The obesity epidemic – what do we do about it?
We’re always hearing that we’re becoming a nation of fatties. But what exactly is the size (if you’ll forgive the pun!) of the problem? We traditionally measure obesity using a ratio of your weight to your height, which gives a number called your BMI or body mass index. 20-25 is ideal; 25-30 is overweight, and over 30 is obese.
In the last 30 years, the proportion of people in Great Britain classified as obese has tripled. In 1994, 14% of the population had a BMI over 30. Now it’s closer to 24% - that’s 1 in 4 of us.
Perhaps most scarily of all, our young people are getting fatter even faster than the rest of us. In under 15 years, rates of obesity among children have doubled, with 1 in 4 16 year olds now overweight or obese.
So much for the bad news – is there any good news out there? Well, of course there is. Firstly, the causes of obesity – especially among the young – aren’t unknown – and neither are the solutions. We just have to put those solutions into action.
Rising rates of obesity are all down to a change in our lifestyles. Fatty food has a lot to answer for – there’s a direct relationship between the amount of fat in the diet and the rate of obesity in almost every country in the world.
If we eat more fat, we’re probably eating less fibre – and fibre in the diet protects against weight gain. That includes fruit, vegetables, wholemeal bread/pasta/cereals and pulses. For instance, over several years, you’ll cut the weight you gain by 1.5kg (3lb) for every 100g a day of high fibre food you eat, and by another 1.5kg for every 100g of bran you eat.
Fad diets may, strangely enough, do more harm than good. Although you may lose weight in the short term, you’re likely to put it all back on within a couple of years. Cutting your intake of food very radically can also put you at risk of medical problems like thinning of the bones.
Exercise is crucial. These days, there are more gyms around than ever – but how many of us walk to the shops, or take the stairs rather than the lift? Exercise on its own may not do much to shift excess weight – but combined with cutting back on food it can stop you gaining weight in the long term. It’ll also benefit your heart and your bones. Some doctors can now ‘prescribe’ exercise – although you don’t need a prescription for a brisk daily walk in the park!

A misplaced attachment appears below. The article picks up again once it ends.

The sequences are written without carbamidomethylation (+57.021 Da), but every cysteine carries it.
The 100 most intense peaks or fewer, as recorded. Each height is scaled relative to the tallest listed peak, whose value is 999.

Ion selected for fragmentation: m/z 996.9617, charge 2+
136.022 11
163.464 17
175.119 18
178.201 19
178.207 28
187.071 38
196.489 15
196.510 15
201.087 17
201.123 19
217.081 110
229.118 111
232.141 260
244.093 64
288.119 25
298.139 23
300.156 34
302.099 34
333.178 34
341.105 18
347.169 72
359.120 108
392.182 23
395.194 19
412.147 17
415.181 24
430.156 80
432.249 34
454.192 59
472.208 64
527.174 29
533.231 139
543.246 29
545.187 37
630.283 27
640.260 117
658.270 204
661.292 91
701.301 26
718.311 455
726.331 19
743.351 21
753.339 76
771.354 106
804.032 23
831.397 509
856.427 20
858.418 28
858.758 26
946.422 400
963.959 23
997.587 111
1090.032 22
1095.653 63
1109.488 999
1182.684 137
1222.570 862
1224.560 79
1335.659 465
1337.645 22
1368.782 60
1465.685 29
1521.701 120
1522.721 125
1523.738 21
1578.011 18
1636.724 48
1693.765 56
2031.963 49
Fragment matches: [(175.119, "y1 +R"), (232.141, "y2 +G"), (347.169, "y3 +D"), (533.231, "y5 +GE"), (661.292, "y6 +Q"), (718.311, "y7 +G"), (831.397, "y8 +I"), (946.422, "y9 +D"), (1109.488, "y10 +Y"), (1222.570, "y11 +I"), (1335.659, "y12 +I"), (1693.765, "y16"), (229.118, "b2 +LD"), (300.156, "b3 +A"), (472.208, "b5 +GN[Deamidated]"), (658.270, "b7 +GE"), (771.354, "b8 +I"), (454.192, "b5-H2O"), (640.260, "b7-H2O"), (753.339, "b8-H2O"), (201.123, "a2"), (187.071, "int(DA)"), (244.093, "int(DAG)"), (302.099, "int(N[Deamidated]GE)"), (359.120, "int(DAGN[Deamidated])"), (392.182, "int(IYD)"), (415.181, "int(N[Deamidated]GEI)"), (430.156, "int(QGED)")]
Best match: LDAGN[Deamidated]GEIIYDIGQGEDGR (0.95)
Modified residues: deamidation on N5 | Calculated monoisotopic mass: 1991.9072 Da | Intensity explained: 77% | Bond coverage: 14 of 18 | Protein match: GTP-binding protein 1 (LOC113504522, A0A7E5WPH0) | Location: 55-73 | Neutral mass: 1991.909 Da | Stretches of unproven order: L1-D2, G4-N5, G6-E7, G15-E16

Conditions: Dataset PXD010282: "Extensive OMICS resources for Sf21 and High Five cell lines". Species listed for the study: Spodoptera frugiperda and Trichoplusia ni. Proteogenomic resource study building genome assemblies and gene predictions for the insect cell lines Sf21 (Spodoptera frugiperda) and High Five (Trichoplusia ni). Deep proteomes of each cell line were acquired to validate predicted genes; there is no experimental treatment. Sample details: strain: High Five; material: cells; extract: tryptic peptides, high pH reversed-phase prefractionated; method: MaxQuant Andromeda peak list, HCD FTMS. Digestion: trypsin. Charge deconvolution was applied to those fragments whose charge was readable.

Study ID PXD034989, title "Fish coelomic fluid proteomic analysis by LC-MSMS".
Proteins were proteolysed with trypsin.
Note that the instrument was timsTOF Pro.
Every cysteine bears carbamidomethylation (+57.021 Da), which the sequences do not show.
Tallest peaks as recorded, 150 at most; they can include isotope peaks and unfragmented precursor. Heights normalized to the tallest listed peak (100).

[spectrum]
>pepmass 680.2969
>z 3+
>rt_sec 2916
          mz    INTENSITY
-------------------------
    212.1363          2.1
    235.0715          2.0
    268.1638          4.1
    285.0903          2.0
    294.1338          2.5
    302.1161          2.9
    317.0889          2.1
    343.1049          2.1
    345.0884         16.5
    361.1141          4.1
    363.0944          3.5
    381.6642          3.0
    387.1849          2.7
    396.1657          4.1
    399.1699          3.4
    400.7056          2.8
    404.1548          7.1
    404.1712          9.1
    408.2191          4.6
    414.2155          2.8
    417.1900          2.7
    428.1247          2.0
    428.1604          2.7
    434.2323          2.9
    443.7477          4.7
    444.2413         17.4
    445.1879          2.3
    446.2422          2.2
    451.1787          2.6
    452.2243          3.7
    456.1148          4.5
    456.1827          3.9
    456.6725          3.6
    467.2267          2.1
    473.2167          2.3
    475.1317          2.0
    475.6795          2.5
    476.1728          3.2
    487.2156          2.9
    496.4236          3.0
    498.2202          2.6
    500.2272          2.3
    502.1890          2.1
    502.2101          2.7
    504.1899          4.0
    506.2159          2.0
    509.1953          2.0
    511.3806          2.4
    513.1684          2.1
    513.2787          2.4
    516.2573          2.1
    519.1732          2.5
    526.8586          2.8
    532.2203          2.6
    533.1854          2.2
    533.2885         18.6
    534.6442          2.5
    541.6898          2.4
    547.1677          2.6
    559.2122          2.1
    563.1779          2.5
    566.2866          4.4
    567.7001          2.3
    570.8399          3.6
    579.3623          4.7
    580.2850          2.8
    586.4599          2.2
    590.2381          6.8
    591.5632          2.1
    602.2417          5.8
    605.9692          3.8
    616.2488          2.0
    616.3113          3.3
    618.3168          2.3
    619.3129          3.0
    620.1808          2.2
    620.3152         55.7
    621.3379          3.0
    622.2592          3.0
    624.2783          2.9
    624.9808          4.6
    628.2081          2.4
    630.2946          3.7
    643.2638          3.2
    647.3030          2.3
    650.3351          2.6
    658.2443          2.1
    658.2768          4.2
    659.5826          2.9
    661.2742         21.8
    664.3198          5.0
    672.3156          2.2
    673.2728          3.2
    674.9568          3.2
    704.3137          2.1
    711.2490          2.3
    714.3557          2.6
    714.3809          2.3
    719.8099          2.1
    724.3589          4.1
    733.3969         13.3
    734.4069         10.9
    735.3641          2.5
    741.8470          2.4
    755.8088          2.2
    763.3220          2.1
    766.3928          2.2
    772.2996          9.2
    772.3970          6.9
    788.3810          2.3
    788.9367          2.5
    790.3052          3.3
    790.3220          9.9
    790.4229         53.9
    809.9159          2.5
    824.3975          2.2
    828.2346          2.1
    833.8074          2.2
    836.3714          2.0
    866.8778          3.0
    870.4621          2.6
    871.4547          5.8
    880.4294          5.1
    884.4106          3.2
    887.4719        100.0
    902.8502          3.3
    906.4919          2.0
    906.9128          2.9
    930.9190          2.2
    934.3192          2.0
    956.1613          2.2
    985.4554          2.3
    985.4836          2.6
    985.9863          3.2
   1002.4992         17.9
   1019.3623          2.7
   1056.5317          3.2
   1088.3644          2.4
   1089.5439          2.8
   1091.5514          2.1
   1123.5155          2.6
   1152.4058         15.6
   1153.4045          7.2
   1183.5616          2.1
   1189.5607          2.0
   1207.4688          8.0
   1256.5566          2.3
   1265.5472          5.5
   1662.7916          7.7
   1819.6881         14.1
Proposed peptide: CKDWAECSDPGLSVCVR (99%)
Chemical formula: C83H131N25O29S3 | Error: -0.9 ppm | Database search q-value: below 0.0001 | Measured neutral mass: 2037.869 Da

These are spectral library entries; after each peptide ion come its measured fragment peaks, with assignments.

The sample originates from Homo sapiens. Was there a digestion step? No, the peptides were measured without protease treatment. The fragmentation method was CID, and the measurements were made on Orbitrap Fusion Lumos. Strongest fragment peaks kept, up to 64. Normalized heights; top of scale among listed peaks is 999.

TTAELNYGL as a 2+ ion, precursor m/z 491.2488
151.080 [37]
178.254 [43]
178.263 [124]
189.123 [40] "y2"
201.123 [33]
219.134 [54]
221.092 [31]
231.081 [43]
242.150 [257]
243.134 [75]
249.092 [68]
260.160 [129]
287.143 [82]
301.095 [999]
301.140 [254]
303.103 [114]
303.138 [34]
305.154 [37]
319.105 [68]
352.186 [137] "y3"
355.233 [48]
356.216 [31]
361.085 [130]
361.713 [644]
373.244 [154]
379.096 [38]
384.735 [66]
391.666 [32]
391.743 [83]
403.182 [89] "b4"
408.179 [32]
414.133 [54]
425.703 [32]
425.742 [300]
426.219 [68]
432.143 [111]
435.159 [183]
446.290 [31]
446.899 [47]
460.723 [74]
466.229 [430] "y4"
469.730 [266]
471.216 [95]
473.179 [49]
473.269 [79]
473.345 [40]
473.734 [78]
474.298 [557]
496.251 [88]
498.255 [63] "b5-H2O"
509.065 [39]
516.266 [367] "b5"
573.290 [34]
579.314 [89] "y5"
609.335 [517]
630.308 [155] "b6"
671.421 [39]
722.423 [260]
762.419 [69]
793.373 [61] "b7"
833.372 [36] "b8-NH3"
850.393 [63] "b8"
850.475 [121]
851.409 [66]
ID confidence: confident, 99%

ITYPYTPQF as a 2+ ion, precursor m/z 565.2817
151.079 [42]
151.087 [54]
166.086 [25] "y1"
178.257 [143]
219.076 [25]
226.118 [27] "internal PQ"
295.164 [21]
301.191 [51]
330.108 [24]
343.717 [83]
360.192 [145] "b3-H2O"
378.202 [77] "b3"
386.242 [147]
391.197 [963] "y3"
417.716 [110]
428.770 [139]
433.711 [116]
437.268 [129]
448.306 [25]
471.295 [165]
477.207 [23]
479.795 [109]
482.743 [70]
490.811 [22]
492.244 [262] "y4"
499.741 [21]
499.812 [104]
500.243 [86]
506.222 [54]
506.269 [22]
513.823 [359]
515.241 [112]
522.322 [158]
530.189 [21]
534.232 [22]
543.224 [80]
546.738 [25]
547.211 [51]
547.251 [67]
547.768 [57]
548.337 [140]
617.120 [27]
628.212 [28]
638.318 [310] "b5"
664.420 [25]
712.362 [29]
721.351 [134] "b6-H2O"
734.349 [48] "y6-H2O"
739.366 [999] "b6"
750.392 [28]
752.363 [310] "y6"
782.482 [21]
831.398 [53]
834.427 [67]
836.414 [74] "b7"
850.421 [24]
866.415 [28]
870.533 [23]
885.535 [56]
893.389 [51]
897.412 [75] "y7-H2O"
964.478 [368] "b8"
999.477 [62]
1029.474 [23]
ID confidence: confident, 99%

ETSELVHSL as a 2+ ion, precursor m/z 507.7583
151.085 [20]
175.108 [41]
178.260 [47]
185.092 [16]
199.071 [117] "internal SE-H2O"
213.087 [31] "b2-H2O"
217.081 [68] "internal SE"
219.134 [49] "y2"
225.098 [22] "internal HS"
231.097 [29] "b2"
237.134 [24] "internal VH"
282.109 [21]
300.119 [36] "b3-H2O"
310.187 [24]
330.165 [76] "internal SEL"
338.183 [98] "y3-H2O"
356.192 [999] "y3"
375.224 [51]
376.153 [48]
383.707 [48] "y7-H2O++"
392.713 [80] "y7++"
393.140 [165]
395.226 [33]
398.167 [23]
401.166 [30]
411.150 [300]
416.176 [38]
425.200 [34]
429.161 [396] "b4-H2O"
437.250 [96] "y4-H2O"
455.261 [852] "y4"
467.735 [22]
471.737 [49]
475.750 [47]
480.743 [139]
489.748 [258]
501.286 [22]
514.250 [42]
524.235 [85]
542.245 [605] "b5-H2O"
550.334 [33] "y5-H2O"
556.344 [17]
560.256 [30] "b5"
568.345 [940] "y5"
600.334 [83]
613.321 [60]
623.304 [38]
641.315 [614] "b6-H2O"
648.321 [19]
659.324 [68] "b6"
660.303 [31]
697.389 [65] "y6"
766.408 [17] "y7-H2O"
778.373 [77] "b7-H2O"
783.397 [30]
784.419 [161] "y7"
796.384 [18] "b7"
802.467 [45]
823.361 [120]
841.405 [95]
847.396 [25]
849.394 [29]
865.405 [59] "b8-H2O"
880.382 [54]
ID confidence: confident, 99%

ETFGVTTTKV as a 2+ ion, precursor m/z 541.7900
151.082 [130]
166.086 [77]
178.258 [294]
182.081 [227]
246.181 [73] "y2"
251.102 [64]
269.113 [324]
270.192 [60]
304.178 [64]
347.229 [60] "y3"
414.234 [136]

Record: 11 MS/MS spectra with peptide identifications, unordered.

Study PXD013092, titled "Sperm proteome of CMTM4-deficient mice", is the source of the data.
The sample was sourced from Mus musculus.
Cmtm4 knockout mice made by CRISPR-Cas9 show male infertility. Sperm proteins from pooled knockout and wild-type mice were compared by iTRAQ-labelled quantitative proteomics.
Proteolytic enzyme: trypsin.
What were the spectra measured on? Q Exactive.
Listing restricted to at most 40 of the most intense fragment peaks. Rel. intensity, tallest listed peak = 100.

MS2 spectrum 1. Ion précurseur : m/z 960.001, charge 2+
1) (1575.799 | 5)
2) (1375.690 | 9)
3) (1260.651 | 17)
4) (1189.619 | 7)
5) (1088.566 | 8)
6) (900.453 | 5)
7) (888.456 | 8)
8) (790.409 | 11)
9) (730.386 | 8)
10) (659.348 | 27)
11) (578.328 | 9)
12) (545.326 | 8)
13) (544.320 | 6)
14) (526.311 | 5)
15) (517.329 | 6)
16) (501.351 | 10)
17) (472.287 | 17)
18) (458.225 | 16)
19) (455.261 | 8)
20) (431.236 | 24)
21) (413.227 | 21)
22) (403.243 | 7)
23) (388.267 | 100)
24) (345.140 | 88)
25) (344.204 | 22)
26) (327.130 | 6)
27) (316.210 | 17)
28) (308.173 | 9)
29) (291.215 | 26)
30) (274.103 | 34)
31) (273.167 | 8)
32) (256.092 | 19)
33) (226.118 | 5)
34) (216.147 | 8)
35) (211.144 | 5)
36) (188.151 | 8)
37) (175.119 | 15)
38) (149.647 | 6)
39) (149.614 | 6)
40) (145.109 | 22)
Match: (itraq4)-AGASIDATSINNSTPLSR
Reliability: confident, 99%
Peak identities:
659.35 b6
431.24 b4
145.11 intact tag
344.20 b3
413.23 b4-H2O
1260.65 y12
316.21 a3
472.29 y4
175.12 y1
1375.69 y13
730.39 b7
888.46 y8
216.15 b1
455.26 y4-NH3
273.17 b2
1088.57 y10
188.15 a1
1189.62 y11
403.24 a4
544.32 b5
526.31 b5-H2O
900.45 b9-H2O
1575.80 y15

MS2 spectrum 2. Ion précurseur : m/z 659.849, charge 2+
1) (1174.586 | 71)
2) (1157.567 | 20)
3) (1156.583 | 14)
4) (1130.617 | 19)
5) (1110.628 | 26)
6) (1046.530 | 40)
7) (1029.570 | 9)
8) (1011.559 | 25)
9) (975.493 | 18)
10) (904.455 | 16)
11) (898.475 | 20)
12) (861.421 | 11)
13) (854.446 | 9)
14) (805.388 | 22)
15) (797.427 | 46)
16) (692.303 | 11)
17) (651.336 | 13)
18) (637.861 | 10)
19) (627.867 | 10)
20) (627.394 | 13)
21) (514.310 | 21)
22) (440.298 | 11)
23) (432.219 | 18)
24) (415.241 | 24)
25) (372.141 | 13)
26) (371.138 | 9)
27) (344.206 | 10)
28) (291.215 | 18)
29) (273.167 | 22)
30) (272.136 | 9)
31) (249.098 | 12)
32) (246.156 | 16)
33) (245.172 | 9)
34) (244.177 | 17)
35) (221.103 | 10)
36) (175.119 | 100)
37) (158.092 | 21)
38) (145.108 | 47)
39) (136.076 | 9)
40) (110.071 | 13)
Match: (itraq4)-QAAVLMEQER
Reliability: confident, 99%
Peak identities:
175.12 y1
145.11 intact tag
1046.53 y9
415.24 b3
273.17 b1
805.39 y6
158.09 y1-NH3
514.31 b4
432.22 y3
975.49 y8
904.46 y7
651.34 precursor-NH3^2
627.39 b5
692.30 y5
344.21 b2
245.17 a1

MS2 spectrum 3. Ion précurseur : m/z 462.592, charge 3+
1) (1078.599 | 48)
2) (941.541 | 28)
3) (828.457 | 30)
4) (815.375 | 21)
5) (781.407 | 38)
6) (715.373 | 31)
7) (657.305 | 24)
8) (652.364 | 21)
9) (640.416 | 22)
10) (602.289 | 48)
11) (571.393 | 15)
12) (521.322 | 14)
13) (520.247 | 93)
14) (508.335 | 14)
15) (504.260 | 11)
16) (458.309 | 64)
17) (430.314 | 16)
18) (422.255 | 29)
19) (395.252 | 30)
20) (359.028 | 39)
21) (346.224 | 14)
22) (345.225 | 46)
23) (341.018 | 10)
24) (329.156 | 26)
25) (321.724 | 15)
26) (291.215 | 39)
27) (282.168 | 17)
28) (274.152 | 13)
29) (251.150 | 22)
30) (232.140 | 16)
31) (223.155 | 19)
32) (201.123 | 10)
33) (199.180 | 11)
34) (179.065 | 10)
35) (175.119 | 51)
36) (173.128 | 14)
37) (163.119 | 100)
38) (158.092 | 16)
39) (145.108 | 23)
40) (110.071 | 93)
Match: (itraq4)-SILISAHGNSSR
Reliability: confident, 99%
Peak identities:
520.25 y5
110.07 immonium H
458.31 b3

If you can lose just 10% of your body weight, you can cut your risk of dying from diabetes by over 30%; of some cancers by more than 40%; and dying prematurely by more than 20%. So what are you waiting for?
Does insomnia make you fat?
You might have thought that sleeping too much would mean you burnt off fewer calories. In fact, if you sleep for fewer than 5 hours a night, you’re a third more likely to gain weight. Being a light sleeper increases your risk of gaining weight by 15%.
This weight gain doesn’t seem to be connected to eating more, or even taking less exercise, if you’re a poor sleeper. It might affect your body’s natural hormones, which in turn decide how fast your body ‘ticks over’. Sleeping badly may also mean that you fidget less when you’re awake – an unconscious way of burning up calories.
As we get older, most of us naturally need less sleep. However, regular exercise can promote healthy sleep, and may prevent you putting on those pounds. Just don’t exercise too close to bedtime – that can make it harder for you to wind down when you do get into bed.
With thanks to 'My Weekly' magazine where this article was originally published.